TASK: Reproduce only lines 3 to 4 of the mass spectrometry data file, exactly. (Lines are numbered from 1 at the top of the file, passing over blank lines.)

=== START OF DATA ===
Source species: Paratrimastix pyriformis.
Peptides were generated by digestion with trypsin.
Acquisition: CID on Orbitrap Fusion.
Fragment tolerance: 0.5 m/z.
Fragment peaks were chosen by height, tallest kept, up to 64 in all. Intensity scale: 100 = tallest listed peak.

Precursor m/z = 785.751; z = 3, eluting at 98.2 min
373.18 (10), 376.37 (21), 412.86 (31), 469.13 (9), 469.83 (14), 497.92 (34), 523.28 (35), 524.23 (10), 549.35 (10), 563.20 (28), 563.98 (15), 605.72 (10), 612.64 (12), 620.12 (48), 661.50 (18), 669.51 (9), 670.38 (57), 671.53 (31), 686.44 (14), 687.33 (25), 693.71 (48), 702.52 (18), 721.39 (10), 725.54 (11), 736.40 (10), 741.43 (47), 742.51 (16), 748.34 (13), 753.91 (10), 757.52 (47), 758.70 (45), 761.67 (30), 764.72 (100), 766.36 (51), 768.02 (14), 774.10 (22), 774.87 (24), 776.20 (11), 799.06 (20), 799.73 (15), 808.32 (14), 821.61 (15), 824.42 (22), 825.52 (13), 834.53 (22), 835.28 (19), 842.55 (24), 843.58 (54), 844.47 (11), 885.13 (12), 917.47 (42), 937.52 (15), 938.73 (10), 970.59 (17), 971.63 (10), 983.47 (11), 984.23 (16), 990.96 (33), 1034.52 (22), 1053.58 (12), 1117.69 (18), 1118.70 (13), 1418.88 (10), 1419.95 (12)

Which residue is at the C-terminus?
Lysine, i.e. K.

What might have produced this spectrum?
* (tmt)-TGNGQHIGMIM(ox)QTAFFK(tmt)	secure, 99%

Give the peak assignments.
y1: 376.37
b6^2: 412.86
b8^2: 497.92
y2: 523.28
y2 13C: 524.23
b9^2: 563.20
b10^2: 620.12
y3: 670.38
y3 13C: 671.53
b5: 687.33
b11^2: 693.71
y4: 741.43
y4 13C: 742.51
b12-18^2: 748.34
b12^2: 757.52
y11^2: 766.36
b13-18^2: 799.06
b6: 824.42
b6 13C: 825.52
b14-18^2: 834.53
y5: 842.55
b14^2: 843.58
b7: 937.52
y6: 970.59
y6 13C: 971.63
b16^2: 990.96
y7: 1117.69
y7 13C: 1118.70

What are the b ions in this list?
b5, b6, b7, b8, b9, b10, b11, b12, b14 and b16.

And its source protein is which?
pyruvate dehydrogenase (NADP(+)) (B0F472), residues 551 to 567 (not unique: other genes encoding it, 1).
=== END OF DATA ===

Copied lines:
Acquisition: CID on Orbitrap Fusion.
Fragment tolerance: 0.5 m/z.